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In this World at War magazine you will find historical articles and the wargame Partizan with die cut counters.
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Partizan is a two-player, intermediate-complexity, historical simulation of the struggle between the Communists and the Axis occupation forces for mastery of Yugoslavia from 1941 through 1944. It starts with the first uprisings against the Axis in Bosnia, Serbia and Montenegro in late 1941, and ends in late 1944 just before the Soviet Army entered the country. The game is won by the Partisan player by waging an aggressive guerilla war: harassing the occupiers and destroying infrastructure that may be of use to them: warehouses, fuel dumps, bridges, dams, depots, railroads, viaducts, motor pools, etc (each represented by variably placed counters). “Resource hexes” represent strategic mineral deposits, such as bauxite, copper and chromium, which the Axis player must protect, along with routes from them back to Germany, while also guarding possible invasion beaches along the coast.
During the game, the exact strengths of Partisan units are mostly unknown by the Axis player (via “tried” and “untried” counter-sides). He must attempt to head off Partisan operations while never certain exactly where they’re headed. The Partisan player must select his targets carefully in order to disrupt the occupation enough for him to win the game, while avoiding becoming surrounded and destroyed by the Germans in the process.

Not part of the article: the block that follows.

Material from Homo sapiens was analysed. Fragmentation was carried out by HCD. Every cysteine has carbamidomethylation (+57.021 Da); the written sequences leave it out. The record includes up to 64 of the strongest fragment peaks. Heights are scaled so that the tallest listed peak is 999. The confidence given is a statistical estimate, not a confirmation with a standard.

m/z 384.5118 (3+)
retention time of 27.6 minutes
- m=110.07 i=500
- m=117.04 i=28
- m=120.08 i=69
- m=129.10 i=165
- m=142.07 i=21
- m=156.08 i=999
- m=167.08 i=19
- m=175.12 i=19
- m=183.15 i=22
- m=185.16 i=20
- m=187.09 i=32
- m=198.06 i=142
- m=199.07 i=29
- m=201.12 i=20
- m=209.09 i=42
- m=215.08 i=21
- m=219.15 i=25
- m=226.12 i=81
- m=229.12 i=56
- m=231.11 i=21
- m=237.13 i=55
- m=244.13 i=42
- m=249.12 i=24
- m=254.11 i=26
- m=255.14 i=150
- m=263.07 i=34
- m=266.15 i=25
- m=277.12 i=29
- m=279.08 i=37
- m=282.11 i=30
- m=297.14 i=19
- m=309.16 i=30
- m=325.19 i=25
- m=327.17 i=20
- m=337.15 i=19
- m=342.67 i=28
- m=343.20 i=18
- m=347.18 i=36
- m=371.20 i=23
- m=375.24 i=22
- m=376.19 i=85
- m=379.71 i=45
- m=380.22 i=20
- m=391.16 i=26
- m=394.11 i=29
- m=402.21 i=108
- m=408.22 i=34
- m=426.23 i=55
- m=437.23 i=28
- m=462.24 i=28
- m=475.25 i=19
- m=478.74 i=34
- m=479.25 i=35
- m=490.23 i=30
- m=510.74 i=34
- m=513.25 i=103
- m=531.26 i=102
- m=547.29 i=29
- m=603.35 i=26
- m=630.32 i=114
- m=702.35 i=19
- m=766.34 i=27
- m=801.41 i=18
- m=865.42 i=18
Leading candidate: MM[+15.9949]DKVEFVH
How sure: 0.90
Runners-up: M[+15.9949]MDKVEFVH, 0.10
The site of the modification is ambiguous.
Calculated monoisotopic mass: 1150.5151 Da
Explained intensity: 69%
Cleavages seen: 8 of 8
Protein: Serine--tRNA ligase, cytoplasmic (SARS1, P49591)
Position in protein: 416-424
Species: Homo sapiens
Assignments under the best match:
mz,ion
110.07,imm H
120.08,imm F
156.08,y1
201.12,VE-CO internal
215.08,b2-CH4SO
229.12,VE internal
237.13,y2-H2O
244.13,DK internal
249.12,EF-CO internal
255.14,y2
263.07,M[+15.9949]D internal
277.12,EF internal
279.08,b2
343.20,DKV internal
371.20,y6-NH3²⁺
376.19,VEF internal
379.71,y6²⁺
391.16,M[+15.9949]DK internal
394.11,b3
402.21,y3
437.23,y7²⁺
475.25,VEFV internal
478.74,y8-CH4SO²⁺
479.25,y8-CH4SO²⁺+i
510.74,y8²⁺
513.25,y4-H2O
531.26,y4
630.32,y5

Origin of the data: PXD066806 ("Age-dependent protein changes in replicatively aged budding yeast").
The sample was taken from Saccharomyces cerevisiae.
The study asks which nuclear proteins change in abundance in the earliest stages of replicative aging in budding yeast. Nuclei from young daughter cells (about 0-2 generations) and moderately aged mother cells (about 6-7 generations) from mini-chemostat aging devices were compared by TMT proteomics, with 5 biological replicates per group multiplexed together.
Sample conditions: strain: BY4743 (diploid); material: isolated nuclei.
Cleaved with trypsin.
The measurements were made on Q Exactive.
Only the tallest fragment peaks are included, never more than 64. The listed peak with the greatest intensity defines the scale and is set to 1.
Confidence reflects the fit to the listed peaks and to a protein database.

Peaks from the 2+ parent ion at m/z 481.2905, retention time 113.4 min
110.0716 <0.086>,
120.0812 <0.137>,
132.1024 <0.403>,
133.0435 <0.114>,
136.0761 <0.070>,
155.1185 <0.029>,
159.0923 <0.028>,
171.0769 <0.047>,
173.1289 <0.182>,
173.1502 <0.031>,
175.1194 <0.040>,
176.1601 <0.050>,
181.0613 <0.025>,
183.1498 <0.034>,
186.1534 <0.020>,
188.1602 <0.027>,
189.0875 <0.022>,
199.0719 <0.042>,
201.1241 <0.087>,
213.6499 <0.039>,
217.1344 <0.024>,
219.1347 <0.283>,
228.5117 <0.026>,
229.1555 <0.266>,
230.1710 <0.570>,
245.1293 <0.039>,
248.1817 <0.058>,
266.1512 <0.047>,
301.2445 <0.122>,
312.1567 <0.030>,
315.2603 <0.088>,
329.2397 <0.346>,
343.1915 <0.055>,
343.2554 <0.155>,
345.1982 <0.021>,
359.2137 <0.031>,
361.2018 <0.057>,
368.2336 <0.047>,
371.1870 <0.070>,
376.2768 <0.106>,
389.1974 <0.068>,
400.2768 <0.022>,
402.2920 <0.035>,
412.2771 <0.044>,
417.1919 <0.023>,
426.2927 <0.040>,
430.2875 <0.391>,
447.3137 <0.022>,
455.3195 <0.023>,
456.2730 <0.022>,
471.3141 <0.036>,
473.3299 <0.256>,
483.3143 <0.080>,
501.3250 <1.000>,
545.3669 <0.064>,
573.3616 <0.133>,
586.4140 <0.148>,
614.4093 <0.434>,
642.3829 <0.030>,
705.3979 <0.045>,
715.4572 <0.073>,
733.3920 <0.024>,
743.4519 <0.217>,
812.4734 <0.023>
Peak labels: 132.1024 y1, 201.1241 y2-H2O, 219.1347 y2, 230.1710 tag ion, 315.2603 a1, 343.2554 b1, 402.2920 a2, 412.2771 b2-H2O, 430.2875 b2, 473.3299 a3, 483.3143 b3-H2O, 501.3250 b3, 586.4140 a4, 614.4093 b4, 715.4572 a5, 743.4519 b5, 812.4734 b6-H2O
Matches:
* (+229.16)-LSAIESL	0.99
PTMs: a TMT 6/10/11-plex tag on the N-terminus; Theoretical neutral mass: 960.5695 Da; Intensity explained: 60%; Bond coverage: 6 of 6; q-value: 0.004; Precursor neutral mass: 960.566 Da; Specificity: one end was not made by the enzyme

The counter-mix includes the full German, Italian, Hungarian, Croatian, Bulgarian, and Ustashi orders of battle, as well as all the Partisan forces and Marshall Tito himself (the Chetniks are handled abstractly). The Partisans may even expect support from the Anglo-Allies if the guerilla war against the Axis is going well, including possibly an amphibious invasion by the Anglo-Americans (“Operation Armpit”). In fact, most of the main Axis' operations in Yugoslavia historically pertained to the protection of their coastal flank. Their primary anti-partisan offensives were intended to clear the guerrillas from the coastal areas where an Allied invasion was possible. In game terms, the "Allied Landing Scare" rule simulates the reality of German strategic fears in the Balkans.
Axis forces, especially the Germans, are generally stronger than the partisans, but the partisans are elusive and difficult to catch, often forcing the Axis player to spread thin his forces. Partizan has been designed by Javier Romero (Triple Alliance War) and developed by Eric Harvey (AETO, APTO & AOI). It contains one 34x22” extra-large-hex map and 228 iconic and NATO-style counters. Units of maneuver are brigades and divisions. There is one grand campaign scenario, which can be completed by two players in about five or six hours. Solitaire play is doable.
Articles in this issue:
Partizan! The War in Yugoslavia. The story of the bloody German occupation of the Balkans, 1941-45.
Malta Invasion Plan. The Germans and Italians never invaded Malta, but we have their detailed plans for doing so.
The German Poltava Raid: Start of the Cold War? For a time US bombers based out of the liberated Ukraine. Stalin then decided he didn’t like the idea.
In this World at War magazine you...